FAILURES Since 2002, when the Plan was operational, close to 40,000 farmers and landless labourers have committed suicide. The average growth rate of the sector during the preceding five years has been less than the population growth rate in rural India. And there is a real danger of food security. During the Plan, the State increasingly abdicated some its core responsibilities towards the poor. The totally wrong notion that only market driven policies will help, completely dominated the implementation of the Plan. No wonder, the 400 odd million Indians who remained out of the purview of the market remained exactly where they were: desperately poor and teetering on the edge of starvation. When it comes to education and health care, the performance of successive Five Year Plans has been worse than pathetic. The tenth Plan was no different. About 400 million Indians were functionally illiterate when the Plan was launched in 2002. Though accurate numbers are hard to come by, the number of functionally illiterate Indians has all probably gone beyond 400 million


CONTD. The infant mortality rate in some of the poorer states like Orissa and Bihar was well above 100 in 2002 In education and health, potential rivals and competitors like China are so far ahead of India that it is difficult even to visualize how the country would begin to catch up. The Plan has been a big failure when it comes to improving other elements of physical infrastructure. Indian ports are an embarrassment, antiquated airports are actually on the verge of derailing the rapidly growing aviation sector; and the power sector continues to be one of the biggest bottlenecks to growth. In fact, the power situation has worsened between 2002 and 2007. So big has been the failure that even a successful Eleventh Five Year Plan will not be able to eliminate power shortages by 2011-12! Around the time the Tenth Plan started, the honorable Minister for Human Resource Development Murli Manohar Joshi was busy doling out money for new courses, colleges and even universities for astrology! And the current minister Arjun Singh is too busy forcing elitist institutes like IIMs and IITs to admit backward caste students! Who cares about primary education ? This blot on Indian democracy is so well known that nothing new or revealing can be said or written about corruption destroying the very intentions of planning and policy making. International bodies like Transparency International routinely rank India as one of the ten most corrupt nations in the world. The ranking has hardly changed between 2002 and 2007. If anything, corruption has become even more endemic since 2002. In fact, so brazen are politicians and bureaucrats now that they literally pocket the money allocated by the Plan and open imaginary s chool s , tube wells, irrigation canals, village roads and even p o w e r transmitters!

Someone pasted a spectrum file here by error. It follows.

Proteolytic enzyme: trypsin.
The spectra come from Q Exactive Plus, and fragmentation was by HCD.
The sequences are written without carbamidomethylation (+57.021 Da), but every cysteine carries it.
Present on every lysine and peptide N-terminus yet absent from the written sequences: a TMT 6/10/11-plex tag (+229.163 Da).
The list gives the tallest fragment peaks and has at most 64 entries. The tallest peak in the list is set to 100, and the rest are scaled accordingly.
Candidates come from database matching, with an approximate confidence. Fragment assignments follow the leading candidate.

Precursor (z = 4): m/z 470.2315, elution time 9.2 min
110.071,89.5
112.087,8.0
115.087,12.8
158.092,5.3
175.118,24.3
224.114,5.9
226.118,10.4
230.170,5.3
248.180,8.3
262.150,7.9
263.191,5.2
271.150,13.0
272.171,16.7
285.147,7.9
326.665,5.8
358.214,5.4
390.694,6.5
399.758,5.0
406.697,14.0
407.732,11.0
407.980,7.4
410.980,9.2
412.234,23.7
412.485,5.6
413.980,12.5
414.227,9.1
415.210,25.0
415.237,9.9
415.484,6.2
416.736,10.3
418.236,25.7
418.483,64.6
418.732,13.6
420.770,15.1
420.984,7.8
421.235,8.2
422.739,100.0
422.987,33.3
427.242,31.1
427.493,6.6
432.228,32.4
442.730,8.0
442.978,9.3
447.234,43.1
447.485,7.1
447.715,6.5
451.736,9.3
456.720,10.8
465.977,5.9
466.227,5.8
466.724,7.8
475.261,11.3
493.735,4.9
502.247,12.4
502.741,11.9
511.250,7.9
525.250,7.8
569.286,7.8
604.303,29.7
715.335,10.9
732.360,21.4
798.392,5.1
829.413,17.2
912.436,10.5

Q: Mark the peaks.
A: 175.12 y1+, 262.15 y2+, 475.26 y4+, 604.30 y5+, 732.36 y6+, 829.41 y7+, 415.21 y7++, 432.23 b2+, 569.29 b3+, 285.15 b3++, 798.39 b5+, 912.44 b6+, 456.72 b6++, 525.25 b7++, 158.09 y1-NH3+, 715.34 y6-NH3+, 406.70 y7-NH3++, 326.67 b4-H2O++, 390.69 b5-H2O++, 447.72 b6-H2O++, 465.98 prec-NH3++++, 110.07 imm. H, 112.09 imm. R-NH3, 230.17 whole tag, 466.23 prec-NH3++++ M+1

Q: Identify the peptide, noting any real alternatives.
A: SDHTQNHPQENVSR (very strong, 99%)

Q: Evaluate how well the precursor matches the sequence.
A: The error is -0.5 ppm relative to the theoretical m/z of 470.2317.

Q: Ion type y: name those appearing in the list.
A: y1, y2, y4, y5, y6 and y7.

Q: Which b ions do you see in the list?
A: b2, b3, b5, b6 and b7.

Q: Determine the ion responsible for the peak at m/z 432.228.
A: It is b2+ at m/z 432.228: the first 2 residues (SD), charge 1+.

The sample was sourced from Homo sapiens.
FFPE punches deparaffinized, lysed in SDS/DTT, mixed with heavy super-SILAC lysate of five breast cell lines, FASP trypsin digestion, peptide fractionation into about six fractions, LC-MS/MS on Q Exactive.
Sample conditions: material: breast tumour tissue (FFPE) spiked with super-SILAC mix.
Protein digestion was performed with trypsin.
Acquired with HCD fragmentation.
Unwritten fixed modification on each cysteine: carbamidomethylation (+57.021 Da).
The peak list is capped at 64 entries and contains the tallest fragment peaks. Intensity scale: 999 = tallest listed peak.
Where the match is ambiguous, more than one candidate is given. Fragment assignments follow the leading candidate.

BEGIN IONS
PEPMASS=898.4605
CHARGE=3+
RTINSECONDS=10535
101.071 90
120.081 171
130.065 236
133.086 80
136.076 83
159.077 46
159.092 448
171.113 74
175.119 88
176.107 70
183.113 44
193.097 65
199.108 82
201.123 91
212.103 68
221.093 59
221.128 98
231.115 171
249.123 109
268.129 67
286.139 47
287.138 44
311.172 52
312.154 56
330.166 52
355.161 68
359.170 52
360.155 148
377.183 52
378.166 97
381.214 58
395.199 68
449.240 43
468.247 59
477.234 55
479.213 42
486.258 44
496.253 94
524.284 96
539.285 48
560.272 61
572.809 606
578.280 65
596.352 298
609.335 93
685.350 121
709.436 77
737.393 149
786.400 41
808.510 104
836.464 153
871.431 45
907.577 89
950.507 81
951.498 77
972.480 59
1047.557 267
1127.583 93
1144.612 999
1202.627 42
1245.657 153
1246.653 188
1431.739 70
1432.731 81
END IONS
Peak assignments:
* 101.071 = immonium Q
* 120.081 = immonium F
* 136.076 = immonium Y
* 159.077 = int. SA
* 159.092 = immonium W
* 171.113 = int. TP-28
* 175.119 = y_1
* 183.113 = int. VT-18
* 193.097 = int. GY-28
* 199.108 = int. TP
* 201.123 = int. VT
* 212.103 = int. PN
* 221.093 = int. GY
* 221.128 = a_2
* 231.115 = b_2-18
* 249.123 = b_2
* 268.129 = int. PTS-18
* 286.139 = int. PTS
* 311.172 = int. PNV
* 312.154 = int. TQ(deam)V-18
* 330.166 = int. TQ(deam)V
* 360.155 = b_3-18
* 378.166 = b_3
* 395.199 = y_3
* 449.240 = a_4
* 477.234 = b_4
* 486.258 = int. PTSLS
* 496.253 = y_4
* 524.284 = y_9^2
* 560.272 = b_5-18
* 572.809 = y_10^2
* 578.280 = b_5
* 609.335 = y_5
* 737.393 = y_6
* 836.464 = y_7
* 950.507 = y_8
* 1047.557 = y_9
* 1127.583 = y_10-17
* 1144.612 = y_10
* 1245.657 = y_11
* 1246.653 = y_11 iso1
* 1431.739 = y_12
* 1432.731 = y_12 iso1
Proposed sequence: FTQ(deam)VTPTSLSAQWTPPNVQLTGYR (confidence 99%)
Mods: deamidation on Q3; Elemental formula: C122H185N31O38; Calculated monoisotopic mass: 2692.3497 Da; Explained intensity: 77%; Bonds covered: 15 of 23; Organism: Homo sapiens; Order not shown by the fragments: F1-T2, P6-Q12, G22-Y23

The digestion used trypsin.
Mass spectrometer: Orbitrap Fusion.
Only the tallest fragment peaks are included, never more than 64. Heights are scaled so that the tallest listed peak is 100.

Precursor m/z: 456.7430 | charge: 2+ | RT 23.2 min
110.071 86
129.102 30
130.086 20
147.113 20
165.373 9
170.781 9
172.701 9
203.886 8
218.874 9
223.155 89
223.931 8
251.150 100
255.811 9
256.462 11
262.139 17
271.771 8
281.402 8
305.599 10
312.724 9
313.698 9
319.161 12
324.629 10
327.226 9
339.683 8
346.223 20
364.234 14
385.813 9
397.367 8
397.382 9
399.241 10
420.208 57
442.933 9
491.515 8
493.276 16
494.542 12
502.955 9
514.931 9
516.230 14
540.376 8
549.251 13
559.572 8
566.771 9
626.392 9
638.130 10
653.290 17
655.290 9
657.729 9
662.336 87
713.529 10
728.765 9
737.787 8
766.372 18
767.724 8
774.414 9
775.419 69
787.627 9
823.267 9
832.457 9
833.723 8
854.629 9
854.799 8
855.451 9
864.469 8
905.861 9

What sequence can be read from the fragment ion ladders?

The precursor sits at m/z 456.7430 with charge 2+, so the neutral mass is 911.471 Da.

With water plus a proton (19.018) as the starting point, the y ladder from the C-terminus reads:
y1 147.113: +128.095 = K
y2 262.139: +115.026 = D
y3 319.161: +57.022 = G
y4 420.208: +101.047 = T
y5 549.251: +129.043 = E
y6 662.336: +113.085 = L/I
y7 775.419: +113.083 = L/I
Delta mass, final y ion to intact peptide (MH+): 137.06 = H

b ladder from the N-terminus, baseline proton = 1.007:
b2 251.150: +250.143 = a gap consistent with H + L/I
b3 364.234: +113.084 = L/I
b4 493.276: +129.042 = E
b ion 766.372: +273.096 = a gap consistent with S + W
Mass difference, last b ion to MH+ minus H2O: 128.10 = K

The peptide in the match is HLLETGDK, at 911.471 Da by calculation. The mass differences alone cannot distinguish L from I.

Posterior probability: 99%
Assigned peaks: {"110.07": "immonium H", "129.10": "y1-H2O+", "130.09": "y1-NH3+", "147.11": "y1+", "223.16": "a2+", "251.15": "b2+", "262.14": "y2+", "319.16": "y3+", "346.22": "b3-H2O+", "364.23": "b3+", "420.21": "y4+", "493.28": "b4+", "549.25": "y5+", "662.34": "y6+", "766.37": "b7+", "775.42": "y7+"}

CONCLUSION Targets of the tenth five year plan reflect the concern that economic growth alone may not lead to the attainment of the long term sustainability and of adequate improvement in social justice . Earlier, plans may have many issues as objectives , but in number of cases specific targets were set . As a result , they were viewed in terms of being desirable but not essential . In the 10 th plan these targets were considered to be as central to the planning framework as the growth objective . During tenth plan there was continued commitment to provide essential primary care , emergency life saving services ,serves under national diseases control program free of cost to individuals , based on their needs , and not on their ability to pay.